Meanwhile there was no change in the policy or jurisprudence of the country. The brehons preserved the body of the laws as they had received them, at first in a poetic shape, and later, in a mixed vehicle of prose and poetry, even as the Ossianic legends of latter times, which, passing through the minds of degenerate story-tellers, lost their poetic form, with the exceptions of some quatrains here and there, which, from some peculiar excellence, fastened themselves strongly on the memory.

The body of ancient laws, slightly modified and abridged in the fifth century of our era, and remaining in full force in parts of Ireland till the close of the sixteenth century, was constructed with the utmost care, and adapted to the needs of a people highly civilized, and apparently satisfied with their rulers and with the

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regulations of their social state. Under the graziers and farmers we find the class of free labourers, and also of those of conquered lands, who in that case became serfs. The laws took cognizance of the relations of all these ranks-chiefs, gentlemen of the chiefs' families, renters of lands, peasants, and serfs-and made such distinctions in the circumstances of every injury or offence, that an indifferent examiner of the code would say it was better adapted to the requirements of a highly civilized people, thickly scattered over the country, rather captious, and vigilant against trespass or imposition, than of a warlike people, all of whom that did not profess arms tilled the ground, fed herds and flocks, worked in metals, and wove fabrics.

Great care was taken to preserve the distinction of the different grades. The laws even condescended to set out what should compose the furniture of a chieftainess's work-box in the way of silk threads, bodkins, needles, &c., and to prescribe the fewer and less costly articles permitted to the farmer's or grazier's wife. Above all it was careful to mark every individual's " honour price," that is, the value of his ransom if taken prisoner, or of the "eric," or compensation, which his slayer should pay his family-unless his death occurred in open warfare. The laws were even so bold as to indicate the crimes or defects which would incapacitate a king from reigning, or (when Christianity was established) what should degrade a bishop.

The modification in the statutes effected at the advent of Christianity was thus brought about, and is here given from the introduction to the great body of the laws which then christianized, as it were, continued in full force in all parts of the country not under the control of Danes or Normans for twelve hundred years, This we are enabled to do by the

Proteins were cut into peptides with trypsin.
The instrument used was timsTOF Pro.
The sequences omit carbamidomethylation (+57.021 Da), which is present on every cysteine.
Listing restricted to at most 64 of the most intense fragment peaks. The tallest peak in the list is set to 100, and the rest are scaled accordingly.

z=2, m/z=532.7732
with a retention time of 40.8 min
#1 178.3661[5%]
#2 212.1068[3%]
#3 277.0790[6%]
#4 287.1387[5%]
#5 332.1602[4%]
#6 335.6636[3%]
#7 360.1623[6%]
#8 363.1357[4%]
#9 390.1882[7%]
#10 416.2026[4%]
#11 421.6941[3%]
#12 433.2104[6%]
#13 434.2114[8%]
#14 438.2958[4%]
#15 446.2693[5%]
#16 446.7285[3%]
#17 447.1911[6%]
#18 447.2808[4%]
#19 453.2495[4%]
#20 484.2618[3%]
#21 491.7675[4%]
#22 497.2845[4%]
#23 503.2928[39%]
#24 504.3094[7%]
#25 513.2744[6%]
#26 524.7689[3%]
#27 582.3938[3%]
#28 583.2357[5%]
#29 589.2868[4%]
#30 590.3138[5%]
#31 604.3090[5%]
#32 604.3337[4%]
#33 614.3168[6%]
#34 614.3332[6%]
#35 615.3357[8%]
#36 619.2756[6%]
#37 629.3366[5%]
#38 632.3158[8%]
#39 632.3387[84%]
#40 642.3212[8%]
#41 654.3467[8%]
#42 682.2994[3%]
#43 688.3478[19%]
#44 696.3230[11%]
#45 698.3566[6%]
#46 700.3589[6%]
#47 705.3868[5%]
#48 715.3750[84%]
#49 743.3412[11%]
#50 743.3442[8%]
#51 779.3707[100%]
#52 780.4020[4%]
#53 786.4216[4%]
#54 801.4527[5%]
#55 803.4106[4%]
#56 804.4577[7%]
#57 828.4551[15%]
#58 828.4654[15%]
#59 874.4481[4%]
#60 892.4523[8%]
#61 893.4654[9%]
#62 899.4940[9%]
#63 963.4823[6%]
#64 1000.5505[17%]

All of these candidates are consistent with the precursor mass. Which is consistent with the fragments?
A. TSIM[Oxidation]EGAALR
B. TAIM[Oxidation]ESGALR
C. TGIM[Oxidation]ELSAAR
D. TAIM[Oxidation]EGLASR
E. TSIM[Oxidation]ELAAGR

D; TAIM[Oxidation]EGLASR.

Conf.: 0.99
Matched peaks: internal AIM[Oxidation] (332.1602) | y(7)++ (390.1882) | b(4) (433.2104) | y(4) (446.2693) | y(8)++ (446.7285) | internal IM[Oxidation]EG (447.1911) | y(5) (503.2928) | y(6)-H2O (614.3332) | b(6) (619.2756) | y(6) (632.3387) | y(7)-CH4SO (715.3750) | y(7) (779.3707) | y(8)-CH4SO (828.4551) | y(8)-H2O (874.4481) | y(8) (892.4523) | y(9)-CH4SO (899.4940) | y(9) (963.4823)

publication, Irish and English, of the first volume of the complete issue of the Ancient Gaelic Code.*

the world at that time.

The cause

"The Senchus was composed in the time of Lacghaire (pr. Laeré) son of Niall, King of Erin; and Theodosius was monarch of of the Senchus having been composed was this. Patrick came to Ireland to baptize, and to disseminate religion among the Gaeidhil, i.e., in the ninth year of Theodosius, and in the fourth year of the reign of Laeghaire, son of Niall, King of Erin.

"Laeghaire ordered his people to kill a man of Patrick's people, and agreed to give his own award to the person who should kill the man, that he might discover whether he (Patrick) would grant forgiveLaeghaire, then in captivity in the hands of ness for it. And Nuada Derg, brother of Lacghaire, said that if he were released, and

got other rewards he would kill one of Patrick's people.. He was released from captivity, and he took his lance at once and went towards the clerics, and hurled the lance at them, and slew Odhran, Patrick's charioteer.

"The Lord ordered Patrick to obtain

judgment for his servant who had been choice of the Brehons of Erin (for judge, to killed, and told him that he should get his wit). And the choice he made was to go according to the judgment of the royal poet of the island of Erin, viz., Dubhthach Mac Ua Lugair, who was a vessel full of the grace of the Holy Ghost... And this thing was grievous to Dubhthach, and he said, It is severe in thee, O cleric, to say this to me. It is irksome to me to be in this cause beIf I say that tween God and man. eric fine is to be paid, and that it is to be avenged, it will not be good, for what thou hast brought with thee into Erin is the

judgment of the Gospel, i.e., perfect forgiveness of every evil by each neighbour to the other. What was in Erin before thee was the judgment of the law, i.e., retaliation: a foot for a foot, an eye for an eye, 'Well then,' and life for life.' Patrick, what God will give for utterance, say it.'"



Patrick praying for Dubhthach, and blessing his mouth, he uttered a long poetical discourse in which

Ancient Laws of Ireland-Senchup Mop. Introduction to SENCHUS MOR and ((thgabail or Law of Distress, as contained in the Harleian manuscripts. Published under the direction of the Commissioners for publishing the Antient Laws and Institutes of Ireland. Dublin: Alexander Thom; Hodges and Smith. London: Longman and Co.

Lacré was not well affected to the new religion, and as he supposed that the saint would naturally seek justice on the murderer, he hoped thus to affix a brand of severity to his character, and render his preaching of no effect.